It's a hike to this immense palace a few-minutes walk above the Avenida Tibidabo metro station—but worth it if you're in upper Barcelona. The kitchen specializes in Castilian cooking, with cordero lechal (roast suckling lamb), morcilla (black sausage), and pimientos de piquillo (sweet red peppers) as star players. The Art Nouveau details here—carved-wood trim, stained-glass partitions, engraved glass, Moorish archways, and terra-cotta floors—belie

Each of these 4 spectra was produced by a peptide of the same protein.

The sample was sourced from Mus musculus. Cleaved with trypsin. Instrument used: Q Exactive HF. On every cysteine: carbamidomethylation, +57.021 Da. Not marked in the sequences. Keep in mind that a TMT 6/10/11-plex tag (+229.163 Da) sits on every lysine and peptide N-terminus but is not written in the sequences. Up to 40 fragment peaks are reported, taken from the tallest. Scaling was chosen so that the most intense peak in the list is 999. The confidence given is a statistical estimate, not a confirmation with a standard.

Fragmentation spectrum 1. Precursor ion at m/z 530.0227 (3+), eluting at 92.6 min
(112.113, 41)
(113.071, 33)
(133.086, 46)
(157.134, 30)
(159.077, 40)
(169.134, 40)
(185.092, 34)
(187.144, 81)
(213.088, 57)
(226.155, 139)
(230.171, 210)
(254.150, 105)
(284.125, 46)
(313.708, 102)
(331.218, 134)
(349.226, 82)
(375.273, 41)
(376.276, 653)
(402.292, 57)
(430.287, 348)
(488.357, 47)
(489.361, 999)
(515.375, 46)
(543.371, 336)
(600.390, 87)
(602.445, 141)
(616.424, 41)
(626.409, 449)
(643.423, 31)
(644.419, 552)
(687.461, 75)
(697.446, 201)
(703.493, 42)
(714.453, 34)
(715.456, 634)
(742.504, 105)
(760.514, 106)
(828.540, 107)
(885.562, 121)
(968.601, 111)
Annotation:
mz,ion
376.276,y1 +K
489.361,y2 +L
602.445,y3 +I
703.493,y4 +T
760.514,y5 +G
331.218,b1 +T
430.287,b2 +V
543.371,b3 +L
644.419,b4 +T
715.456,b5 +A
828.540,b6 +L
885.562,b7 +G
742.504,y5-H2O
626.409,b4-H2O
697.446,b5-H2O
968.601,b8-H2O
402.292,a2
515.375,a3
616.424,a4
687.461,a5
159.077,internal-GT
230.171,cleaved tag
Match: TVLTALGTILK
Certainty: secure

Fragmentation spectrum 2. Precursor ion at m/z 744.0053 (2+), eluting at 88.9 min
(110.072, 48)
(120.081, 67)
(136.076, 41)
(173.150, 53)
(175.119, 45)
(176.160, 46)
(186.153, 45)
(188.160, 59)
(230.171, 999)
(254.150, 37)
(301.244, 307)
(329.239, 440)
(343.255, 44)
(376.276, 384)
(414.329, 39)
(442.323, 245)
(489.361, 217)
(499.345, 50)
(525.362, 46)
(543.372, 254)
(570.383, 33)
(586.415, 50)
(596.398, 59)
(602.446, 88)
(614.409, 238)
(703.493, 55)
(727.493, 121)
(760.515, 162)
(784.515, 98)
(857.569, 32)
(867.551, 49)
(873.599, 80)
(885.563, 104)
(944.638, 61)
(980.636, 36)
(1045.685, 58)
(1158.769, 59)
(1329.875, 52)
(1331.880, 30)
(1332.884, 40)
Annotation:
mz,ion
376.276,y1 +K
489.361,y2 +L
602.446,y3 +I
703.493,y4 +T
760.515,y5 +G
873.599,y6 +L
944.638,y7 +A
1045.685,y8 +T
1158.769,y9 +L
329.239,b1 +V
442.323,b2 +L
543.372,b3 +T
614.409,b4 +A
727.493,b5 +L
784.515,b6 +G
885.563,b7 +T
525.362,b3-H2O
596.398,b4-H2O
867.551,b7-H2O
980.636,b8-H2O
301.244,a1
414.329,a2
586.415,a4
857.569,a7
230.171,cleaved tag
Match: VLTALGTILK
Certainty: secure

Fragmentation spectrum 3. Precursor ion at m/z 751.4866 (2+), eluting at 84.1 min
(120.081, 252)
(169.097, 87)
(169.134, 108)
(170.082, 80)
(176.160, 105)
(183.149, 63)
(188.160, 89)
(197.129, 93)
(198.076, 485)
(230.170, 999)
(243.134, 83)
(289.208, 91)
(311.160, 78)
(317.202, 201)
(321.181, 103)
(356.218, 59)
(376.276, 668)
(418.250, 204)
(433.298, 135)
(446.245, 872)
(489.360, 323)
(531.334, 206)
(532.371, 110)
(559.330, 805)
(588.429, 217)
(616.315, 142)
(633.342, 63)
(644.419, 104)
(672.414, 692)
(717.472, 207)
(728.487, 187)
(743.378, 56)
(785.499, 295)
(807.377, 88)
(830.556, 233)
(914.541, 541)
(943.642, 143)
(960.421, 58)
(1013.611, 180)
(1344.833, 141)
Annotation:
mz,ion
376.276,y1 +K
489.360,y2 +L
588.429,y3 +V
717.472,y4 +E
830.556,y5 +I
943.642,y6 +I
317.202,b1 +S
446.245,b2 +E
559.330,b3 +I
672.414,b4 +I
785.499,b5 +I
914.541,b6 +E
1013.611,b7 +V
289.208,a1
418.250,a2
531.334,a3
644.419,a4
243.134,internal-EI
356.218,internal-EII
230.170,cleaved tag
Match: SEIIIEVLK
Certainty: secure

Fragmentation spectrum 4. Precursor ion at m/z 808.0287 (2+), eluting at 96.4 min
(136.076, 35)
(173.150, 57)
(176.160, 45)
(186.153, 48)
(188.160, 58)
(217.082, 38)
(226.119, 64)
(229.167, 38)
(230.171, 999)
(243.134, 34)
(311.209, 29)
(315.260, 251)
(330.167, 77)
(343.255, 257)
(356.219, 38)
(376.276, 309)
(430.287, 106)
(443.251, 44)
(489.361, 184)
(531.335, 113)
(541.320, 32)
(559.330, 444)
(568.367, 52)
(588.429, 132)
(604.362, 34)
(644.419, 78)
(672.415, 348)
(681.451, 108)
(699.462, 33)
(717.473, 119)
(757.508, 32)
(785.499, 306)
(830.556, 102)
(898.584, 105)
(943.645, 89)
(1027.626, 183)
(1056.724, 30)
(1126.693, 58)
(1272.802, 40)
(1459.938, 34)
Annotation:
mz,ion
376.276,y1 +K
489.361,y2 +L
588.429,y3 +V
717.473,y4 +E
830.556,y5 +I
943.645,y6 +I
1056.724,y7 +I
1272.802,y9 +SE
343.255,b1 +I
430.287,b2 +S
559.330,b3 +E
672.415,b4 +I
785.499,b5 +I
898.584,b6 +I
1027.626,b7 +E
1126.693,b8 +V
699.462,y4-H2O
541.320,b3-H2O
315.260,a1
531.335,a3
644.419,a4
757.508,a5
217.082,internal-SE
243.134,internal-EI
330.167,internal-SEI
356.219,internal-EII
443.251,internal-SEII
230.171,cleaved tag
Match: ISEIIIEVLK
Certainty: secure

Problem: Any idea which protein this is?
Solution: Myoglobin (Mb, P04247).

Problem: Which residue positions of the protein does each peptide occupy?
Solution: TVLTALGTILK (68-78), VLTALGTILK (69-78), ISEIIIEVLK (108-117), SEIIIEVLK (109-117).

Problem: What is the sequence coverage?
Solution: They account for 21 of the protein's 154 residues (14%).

the fact that this extravagantly beautiful building was originally a nunnery, funded by wealthy members of the Catalan industrial bourgeoisie as a place to stash their errant daughters. Other branches of the same chain across the city offer similar fare in less spectacular surroundings.
Jun 13, 2006
If someone said to me that you could go anywhere in the world for dinner, this is the restaurant I would choose.